Vampires, Scones, and Edmund Herondale (Page 4)

Vampires, Scones, and Edmund Herondale(4)
Author: Cassandra Clare

"We will want guarantees that no Downworlder whose hands are clean of mundane blood will be slaughtered. We want a law that states that any Shadowhunter who does strike down an innocent Downworlder will be punished." Ralf bore the outbreak of protest, and shouted it down. "You people live by laws! They are all you understand!"

"Yes, our laws, passed down to us by the Angel!" thundered Fairchild.

"Not rules that demon scum try to impose on us," sneered Starkweather.

"Is it too much to ask, to have laws to defend us as well as laws to defend the mundanes and the Nephilim?" Ralf demanded. "My parents were slain by Shadowhunters because of a terrible misunderstanding, because my parents were in the wrong place at the wrong time and presumed guilty because they were werewolves. I am raising my young brother alone. I want my people to be protected, to be strong, and not to be driven into corners until they either become killers or are killed!"

Magnus looked over to Camille, to share the spark of sympathy and indignation for Ralf Scott, so terribly young and terribly hurt and terribly in love with her. Camille’s face was untouched, more like a porcelain doll’s face than a person’s, her skin porcelain that could not redden or pale, her eyes cold glass.

He felt a qualm and dismissed it out of hand. It was a vampire’s face, that was all-no renoindentection of how she actually felt. There were many who could not read anything but evil in Magnus’s own eyes.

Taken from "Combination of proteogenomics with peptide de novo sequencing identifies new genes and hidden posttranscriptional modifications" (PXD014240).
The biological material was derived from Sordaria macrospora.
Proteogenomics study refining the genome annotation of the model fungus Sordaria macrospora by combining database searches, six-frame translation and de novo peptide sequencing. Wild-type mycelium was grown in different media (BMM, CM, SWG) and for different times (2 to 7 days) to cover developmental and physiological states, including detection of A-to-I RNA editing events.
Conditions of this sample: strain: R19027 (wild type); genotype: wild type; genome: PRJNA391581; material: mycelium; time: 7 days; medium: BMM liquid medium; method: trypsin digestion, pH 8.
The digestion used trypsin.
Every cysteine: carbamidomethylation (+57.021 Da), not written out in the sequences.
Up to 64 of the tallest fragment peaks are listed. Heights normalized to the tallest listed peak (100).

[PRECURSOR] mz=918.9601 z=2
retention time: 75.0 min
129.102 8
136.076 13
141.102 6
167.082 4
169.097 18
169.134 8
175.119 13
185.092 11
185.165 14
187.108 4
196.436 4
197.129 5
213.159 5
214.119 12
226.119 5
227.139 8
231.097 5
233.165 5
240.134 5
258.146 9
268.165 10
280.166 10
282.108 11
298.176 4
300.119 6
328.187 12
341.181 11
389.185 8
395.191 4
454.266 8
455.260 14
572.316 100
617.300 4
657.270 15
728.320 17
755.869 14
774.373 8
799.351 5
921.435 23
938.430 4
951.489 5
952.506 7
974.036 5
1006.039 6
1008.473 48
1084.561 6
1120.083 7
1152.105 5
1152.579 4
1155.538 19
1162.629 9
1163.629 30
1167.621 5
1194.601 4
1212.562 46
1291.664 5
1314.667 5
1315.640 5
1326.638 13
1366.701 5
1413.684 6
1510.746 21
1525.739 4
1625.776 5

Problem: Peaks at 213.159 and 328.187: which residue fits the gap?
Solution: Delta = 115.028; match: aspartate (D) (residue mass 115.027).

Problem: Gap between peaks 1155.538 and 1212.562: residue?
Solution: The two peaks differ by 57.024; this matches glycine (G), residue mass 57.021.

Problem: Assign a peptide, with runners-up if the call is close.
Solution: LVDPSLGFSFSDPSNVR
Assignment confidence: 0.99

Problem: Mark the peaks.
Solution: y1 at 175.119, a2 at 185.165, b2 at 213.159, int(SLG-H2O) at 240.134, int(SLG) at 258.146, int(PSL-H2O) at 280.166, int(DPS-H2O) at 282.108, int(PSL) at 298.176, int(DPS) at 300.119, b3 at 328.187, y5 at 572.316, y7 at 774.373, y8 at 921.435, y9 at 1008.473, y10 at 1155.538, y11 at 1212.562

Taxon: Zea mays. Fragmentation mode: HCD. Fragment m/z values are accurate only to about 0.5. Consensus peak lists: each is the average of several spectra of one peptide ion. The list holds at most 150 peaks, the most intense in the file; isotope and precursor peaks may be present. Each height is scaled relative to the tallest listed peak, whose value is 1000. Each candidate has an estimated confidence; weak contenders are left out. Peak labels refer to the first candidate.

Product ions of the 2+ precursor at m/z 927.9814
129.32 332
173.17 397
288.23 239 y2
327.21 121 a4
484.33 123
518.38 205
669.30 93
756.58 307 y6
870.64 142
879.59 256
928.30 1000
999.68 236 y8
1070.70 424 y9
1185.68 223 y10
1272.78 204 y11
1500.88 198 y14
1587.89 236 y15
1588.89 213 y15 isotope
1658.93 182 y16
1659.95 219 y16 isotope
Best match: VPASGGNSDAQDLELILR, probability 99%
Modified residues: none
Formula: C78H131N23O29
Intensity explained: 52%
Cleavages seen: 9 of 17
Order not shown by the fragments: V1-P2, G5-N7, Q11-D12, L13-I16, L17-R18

"What a terrible shame," said Starkweather. "I would have thought you might have more siblings to share the burden. You people generally have litters, do you not?"

Ralf Scott jumped up and hit the table with an open palm. His fingers grew claws and scored the surface of the table.

"I think we need scones!" exclaimed Amalia Morgenstern.

"How dare you?" bellowed Granville Fairchild.

"That was mahogany!" cried Roderick Morgenstern, looking appalled.

"I would very much like a scone," said Arabella the mermaid. "Also possibly some cucumber sandwiches."

"I like egg and cress," contributed Rachel Branwell.

"I will not stand to be so insulted!" said a Shadowhunter called Waybread, or some such thing.

"You will not be insulted, and yet you will insist on murdering us," Camille remarked, her cool voice cutting the air. Magnus felt almost unbearably proud of her, and Ralf threw her a passionately grateful look. "It seems hardly fair."

"Do you know that, last time, they threw away the plates that our very touch had profaned, once we were gone?" Magnus asked softly. "We can come to an agreement only if we begin at a position of some mutual respect."

Starkweather barked a laugh. Magnus actually did not hate Starkweather; at least he was no hypocrite. No matter how foul, Magnus did appreciate honesty.